Tordrillo Mountain Lodge Featured Alaska Heli Skiing Guide Lel Tone
- Explosive charges thrown in Ski Patrolling career: 6,500 or 13,000 lbs. of explosives.
- Days guiding heli skiing: 15 years, 50-80 days per season, and a total of 700 to 1,120 days. This translates to an unaccountable amount of powder turns!
- Days in the year Lel has worked in ski boots: Average 150 days a season, 2,550 days in professional career.
Three random facts you didn’t know about Lel Tone:
- I once got three speeding tickets in one day in theee different states. I have a bit of a lead foot and am a big fan of the throttle.
- I can’t live without hugs. Good hugs and a good handshake are really important things to do well.
- It might be crazy but I don’t care for foie gras. Just don’t like it.
Why you do what you do:
To make a living in the mountains is to be at the mercy of Mother Nature. We are reminded every day of how fragile and precious our lives really are. You try to make safe decisions, try to calculate and manage your risk, stack your odds, but ultimately it is always on the mountains terms. But, I find, it is in the risk and the uncertainty that we find our greatest joys in life.
The greatest thing I learned in my 8th grade Latin class was ‘Carpe Diem,’ to ‘seize the day.’ It is a small concise phrase that has had a tremendous effect on my life. It reminds me every day to appreciate every moment we have on this amazing planet, to make every precious second count. I see this most clearly when I am spending time in the mountains. It is what has motivated me to find a way to live, work and play in them. I feel so fortunate to have a job that allows me to share that joy, that appreciation, that time in the mountains with other people.
Work hard, play hard, be a good listener, don’t ask stupid questions, be the first one to step forward to do even the least sought after tasks, help your co-workers out whenever you can. Have an “I got your back” type of mentality. Strive to be bigger, better, faster stronger. Have a thick skin and never take yourself too seriously (I’m still working on that one). Have a good work ethic. Be good at what you do. Strive to a high level of technical proficiency! But doesn’t this hold true for everyone, male or female?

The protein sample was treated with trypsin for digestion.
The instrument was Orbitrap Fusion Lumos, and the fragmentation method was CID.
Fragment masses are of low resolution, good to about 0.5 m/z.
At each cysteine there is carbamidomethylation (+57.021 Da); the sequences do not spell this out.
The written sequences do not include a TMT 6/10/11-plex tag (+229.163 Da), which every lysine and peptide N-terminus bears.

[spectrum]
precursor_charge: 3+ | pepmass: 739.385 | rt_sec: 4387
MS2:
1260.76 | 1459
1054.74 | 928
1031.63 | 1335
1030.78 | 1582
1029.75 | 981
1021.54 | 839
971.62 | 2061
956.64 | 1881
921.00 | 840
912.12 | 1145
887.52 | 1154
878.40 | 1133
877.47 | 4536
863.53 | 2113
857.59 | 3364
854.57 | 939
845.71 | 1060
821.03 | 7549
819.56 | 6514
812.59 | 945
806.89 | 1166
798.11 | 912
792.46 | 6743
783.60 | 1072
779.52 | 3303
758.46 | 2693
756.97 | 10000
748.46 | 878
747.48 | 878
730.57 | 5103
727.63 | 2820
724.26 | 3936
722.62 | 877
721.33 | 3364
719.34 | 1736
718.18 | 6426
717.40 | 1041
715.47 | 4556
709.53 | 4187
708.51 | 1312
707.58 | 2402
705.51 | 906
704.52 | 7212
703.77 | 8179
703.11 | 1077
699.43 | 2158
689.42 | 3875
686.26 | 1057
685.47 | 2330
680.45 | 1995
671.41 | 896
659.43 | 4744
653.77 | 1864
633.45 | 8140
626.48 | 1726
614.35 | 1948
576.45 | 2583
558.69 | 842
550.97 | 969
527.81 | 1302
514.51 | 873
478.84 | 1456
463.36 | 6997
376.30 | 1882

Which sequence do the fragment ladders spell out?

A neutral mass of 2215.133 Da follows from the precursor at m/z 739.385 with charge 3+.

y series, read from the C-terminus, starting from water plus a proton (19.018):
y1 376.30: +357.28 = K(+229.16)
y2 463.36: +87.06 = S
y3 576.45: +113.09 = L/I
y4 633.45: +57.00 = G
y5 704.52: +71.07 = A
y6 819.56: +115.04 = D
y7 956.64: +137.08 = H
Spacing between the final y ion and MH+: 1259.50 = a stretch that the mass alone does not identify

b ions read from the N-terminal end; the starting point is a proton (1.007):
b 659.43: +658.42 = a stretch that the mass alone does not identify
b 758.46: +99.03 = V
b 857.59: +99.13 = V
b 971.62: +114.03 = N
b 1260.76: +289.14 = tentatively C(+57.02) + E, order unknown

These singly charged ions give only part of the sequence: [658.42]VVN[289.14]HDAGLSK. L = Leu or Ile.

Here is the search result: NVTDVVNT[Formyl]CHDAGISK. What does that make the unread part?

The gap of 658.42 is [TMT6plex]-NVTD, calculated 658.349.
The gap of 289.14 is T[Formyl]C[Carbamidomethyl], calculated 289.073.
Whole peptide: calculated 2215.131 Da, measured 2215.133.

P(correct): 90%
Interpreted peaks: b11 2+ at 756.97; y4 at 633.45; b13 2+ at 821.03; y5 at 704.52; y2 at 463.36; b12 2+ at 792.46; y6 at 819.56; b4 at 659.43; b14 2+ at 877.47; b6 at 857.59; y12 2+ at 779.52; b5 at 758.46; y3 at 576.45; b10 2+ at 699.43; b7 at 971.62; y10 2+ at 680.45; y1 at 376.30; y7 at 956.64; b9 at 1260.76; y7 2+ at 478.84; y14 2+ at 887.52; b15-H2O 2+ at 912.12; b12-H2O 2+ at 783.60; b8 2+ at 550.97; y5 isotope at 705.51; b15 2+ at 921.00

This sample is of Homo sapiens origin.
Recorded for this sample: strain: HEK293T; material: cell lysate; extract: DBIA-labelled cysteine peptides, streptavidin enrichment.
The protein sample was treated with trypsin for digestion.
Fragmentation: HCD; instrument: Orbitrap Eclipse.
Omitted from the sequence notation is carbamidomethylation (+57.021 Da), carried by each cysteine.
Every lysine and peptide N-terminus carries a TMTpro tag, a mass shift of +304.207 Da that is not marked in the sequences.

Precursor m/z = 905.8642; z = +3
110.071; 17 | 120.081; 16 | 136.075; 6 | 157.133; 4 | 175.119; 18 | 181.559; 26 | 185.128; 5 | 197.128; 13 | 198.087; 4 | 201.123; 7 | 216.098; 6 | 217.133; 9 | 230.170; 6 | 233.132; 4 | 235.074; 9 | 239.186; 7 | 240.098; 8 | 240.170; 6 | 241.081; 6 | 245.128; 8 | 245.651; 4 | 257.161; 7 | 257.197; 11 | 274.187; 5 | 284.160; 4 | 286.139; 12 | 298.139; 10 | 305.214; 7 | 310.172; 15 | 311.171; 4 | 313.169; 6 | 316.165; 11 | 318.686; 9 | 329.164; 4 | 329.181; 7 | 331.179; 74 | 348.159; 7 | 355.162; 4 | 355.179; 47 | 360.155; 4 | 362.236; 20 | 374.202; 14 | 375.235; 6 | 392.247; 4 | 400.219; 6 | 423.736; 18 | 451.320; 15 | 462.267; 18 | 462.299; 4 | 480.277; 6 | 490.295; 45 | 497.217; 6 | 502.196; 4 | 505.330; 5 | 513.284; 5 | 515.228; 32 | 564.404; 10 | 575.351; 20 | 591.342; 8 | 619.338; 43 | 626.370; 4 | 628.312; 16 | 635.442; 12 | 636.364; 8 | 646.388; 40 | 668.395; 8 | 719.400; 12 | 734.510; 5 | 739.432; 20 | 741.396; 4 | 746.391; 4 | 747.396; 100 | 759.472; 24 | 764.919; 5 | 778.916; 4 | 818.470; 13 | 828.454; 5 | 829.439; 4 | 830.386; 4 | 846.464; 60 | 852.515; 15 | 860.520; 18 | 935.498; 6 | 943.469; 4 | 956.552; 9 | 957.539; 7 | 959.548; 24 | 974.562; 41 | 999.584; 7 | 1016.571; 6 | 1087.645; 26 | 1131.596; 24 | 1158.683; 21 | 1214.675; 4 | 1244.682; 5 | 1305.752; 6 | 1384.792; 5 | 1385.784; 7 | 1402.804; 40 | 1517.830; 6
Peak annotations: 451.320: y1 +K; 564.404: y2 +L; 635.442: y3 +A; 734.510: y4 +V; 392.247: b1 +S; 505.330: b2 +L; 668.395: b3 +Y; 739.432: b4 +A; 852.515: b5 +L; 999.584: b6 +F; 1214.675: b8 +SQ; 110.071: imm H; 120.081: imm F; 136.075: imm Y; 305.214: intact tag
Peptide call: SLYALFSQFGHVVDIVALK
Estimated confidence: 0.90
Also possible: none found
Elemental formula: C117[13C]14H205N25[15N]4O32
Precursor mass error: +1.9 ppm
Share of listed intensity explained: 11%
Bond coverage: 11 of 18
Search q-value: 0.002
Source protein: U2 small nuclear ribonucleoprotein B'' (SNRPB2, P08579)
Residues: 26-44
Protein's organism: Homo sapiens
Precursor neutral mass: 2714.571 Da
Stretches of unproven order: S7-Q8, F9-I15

You have a profound respect and appreciation for the mountains, how did this originate?
As a child growing up in Switzerland, the mountains, always present, majestic and near, always around me, made me feel “at home.”
As I’ve grow and changed over the course of my life, they have taken on different meanings for me. They are a place devoid of judgment, they are a place of solitude and beauty, they are a place to push yourself and your limits. They allow me to just be in the moment, to see my life for the gift and miracle that it is. More recently the mountains have been a place that I can learn from and help teach others about. They will never stop being an inspiration to me.
What do you like so much about the Tordrillo Mountains?
I love the Tordrillos for their remoteness. To be so far off the road system in Alaska is a great thing. I also love the diversity of our terrain here, each zone from Spring Creek, to Couloir Town, to The Pinot down to the Capps have such a distinct and different feel.
What’s the most important thing to remember when in the mountains?